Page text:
Approaches to promoting positive behaviour and learning in individual children
Ways of thinking
Great teachers and great teaching make a vital difference.
Children and young people will positively thrive when they know someone cares and believes in their success, when they know what is expected of them, when they are stimulated and challenged, and when they experience success – however big or small.
Behaviour is neither "good" nor "bad". It serves a purpose and has a function because it pays off in some way. Behaviour is either weakened or reinforced by what happens after.
If you want to support a child or young person to improve, you need to understand the relationship between the behaviour and its purpose.
- Children and young people can be resilient and can do well despite adverse circumstances. Teachers can support resilience.
- Children and young people need at least one competent and caring adult and opportunities to experience success.
- Plenty of positive contact with individuals or groups of children and young people has a ripple effect.
- It can significantly reduce challenging behaviour for up to 90% of children and young people.
Ways of working: Enquire, Plan, Inspire, Review
Base your interventions on observations and data you have gathered rather than just on intuition or experience.
Understand the purpose of a behaviour. Talk to staff, family and the child or young person
Observe the behaviour
- Where and when does it occur?
- How long does it go for?
- How intense is the behaviour?
- How often does it occur?
- What events contribute to it (will most likely be outside the immediate environment)?
Hypothesise what is the child or young person trying to communicate.
Clearly identify the replacement behaviours you would like to see, if these need to be taught, and how you will teach them.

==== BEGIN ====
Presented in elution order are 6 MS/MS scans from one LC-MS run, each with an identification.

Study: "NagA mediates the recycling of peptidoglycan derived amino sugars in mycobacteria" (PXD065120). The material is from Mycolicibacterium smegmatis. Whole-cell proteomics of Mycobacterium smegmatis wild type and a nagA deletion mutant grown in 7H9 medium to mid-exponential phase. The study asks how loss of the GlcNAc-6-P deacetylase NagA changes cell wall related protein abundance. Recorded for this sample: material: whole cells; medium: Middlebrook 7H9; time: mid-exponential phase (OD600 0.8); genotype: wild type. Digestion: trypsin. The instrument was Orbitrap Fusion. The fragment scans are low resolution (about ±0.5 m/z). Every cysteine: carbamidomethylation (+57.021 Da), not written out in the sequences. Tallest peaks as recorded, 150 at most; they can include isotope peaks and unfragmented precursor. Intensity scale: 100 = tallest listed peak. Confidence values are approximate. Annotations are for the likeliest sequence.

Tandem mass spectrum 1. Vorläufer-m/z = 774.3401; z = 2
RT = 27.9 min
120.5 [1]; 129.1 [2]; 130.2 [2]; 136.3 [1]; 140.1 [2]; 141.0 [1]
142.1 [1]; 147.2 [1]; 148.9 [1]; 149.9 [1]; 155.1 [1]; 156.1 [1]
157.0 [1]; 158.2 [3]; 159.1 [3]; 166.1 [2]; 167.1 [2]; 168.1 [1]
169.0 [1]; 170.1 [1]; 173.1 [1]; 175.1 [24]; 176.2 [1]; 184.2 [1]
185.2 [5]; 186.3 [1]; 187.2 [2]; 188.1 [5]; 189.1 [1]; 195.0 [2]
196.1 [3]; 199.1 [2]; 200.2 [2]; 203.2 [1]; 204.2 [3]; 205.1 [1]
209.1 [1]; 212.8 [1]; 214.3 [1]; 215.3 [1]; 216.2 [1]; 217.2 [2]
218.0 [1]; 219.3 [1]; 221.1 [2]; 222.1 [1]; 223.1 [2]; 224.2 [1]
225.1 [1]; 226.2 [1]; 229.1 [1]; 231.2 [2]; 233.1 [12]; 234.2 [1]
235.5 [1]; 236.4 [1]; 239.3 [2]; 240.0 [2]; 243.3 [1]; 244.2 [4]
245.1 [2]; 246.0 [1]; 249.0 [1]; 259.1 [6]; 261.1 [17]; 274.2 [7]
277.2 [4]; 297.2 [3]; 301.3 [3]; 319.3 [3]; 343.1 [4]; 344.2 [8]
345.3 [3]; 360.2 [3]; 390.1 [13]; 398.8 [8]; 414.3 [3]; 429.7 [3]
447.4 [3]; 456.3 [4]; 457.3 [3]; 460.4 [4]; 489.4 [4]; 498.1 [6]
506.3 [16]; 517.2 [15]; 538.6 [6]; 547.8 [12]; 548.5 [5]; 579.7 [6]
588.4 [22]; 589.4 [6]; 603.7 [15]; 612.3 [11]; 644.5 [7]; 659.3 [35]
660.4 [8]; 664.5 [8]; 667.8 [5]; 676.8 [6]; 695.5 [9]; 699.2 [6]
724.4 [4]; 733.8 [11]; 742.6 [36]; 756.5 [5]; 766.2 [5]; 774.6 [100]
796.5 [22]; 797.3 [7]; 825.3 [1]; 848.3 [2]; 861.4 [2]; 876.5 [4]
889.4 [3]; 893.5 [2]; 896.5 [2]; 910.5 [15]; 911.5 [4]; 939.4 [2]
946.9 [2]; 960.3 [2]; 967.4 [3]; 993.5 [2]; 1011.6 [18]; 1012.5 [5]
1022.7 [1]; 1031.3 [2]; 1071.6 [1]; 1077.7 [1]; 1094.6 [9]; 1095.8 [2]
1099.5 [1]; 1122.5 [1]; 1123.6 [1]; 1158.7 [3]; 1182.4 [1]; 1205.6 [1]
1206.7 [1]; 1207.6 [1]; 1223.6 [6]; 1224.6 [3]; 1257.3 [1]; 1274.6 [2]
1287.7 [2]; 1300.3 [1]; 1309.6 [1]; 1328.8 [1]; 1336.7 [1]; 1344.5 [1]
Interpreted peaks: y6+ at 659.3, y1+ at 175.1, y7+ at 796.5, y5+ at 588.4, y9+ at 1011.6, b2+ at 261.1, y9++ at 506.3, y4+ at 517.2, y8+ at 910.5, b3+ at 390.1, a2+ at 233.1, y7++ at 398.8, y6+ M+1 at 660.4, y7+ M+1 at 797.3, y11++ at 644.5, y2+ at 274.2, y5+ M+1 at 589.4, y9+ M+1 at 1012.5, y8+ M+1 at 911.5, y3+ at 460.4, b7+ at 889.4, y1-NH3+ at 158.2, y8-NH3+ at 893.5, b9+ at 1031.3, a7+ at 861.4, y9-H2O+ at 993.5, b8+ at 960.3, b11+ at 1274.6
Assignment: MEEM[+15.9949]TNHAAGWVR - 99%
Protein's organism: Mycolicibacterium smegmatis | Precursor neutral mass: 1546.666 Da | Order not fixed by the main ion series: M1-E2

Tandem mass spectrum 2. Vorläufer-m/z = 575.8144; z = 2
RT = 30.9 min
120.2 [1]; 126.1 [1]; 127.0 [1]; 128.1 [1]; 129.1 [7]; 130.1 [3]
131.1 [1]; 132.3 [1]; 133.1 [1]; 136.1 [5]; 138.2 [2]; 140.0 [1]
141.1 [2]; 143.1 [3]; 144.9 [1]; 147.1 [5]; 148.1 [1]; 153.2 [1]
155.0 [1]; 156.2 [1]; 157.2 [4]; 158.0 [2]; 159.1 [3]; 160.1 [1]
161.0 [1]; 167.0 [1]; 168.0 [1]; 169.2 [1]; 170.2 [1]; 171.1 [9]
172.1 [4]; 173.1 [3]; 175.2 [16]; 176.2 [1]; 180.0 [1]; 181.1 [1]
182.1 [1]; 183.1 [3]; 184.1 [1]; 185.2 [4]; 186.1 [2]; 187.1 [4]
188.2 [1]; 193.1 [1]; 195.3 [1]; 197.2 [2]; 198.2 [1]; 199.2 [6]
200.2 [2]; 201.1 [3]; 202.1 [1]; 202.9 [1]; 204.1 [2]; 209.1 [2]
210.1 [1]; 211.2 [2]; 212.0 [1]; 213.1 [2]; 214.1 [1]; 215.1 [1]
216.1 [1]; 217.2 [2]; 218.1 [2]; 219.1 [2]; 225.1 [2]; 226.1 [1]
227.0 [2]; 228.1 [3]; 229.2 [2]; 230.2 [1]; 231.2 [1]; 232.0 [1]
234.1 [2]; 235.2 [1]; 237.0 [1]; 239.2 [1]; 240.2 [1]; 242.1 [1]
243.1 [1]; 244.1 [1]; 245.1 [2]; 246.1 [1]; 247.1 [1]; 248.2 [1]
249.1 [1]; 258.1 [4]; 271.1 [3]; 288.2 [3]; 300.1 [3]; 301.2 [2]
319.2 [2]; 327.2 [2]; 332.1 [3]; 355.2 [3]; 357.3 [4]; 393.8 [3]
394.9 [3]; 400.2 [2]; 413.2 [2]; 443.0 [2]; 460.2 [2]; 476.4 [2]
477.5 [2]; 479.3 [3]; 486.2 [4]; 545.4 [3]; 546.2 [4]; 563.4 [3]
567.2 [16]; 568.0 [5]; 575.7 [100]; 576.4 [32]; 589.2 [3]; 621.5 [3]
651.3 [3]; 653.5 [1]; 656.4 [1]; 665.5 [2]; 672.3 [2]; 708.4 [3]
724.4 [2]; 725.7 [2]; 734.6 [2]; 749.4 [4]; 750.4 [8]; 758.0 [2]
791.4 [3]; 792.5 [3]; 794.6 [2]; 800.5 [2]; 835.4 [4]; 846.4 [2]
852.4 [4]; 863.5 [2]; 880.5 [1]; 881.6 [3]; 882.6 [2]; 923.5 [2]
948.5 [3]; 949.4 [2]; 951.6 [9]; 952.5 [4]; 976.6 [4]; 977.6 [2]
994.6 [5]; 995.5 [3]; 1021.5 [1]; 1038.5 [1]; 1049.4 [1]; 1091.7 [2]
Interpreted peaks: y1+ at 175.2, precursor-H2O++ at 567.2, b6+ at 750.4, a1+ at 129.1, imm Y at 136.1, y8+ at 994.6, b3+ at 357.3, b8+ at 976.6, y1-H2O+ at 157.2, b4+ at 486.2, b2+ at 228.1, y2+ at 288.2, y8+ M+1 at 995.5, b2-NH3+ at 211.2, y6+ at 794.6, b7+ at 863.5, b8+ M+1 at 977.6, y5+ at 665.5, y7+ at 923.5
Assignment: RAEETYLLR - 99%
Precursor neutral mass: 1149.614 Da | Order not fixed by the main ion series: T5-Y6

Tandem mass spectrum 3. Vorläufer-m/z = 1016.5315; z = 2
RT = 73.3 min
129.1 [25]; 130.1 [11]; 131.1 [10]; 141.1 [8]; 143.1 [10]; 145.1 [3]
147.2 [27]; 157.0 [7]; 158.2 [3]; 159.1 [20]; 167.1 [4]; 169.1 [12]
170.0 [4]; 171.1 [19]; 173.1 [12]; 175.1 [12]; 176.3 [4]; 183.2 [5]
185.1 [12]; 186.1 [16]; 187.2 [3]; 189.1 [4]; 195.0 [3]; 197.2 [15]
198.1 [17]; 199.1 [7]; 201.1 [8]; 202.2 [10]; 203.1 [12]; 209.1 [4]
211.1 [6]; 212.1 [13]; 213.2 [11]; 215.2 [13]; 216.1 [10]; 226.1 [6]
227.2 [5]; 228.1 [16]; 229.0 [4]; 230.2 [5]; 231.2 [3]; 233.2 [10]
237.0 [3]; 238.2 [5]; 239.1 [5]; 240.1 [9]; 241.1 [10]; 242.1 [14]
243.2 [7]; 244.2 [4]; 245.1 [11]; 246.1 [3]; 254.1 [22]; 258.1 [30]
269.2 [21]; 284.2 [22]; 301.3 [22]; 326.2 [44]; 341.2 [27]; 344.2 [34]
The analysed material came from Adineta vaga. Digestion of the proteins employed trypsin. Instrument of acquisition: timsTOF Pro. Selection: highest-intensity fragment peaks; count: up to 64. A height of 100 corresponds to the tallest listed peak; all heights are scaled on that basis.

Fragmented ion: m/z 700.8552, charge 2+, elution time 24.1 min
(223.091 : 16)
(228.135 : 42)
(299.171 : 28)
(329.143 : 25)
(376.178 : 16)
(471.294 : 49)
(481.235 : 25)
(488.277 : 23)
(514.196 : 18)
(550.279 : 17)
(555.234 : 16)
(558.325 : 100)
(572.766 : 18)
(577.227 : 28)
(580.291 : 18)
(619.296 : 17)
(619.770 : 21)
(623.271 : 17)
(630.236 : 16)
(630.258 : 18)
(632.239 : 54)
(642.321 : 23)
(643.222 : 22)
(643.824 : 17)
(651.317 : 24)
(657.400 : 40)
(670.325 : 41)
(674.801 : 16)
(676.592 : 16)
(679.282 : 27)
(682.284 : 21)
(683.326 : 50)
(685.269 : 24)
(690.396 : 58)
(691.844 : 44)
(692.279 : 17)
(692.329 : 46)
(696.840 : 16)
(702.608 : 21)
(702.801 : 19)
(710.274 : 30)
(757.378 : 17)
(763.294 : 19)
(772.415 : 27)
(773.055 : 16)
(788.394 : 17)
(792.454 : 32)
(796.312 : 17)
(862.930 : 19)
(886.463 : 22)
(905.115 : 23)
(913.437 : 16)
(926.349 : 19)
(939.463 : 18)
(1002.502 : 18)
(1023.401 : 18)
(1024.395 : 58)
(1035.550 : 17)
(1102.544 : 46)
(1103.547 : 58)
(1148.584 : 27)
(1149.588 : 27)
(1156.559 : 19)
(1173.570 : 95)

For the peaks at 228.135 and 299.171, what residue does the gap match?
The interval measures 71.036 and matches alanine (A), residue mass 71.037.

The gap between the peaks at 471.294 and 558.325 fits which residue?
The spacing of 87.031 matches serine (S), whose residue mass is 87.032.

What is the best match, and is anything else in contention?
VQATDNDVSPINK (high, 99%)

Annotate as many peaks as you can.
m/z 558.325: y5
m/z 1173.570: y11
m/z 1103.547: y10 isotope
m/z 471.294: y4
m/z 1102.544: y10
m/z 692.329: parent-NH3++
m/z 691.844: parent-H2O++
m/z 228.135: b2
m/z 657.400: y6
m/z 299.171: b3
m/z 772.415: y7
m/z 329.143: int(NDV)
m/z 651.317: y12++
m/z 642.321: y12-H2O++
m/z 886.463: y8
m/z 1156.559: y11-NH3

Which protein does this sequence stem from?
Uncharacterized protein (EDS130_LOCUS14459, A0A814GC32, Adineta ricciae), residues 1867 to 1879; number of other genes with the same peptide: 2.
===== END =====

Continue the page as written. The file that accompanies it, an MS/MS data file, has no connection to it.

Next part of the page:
Identify adjustments to the environment and systems – timing, people, places – that will reduce the likelihood of the behaviour.
Identify reinforcers for positive behaviour and responses if the unwanted behaviour continues.
Develop a crisis response plan if needed.
Plan opportunities for a child or young person to succeed and to practise wanted behaviours.
Be innovative and willing to experiment and do more.
Prevent the unwanted behaviours by addressing the events that contribute to them.
Actively teach and model the behaviours you would like to see. Reinforce expected behaviours with rewards, encouragement and praise appropriate to the child or young person.
Reduce unwanted behaviours with natural and logical consequences or responses. Remember to support, reinforce and work with a child’s strengths and the things they are good at.
Revisit your initial enquiries regularly to see what has changed.
Applaud both the adaptability of children and young people and celebrate their success, and the innovations and commitment of staff.
Make a big deal of it. Regularly tell parents, families, whānau, and communities of the achievements of children and young people.
Tips & tools
Page on this site where you can download PDFs of
- Understanding child behaviour
- Proactively preventing challenging behaviours
- Process for assessing behaviour
- Safety / behaviour plans
Early childhood teachers talk about their experiences using rewards, encouragement and praise.
Tips on important aspects about understanding autism
Discover how you can effect change to empower autistic people on the AutismNZ website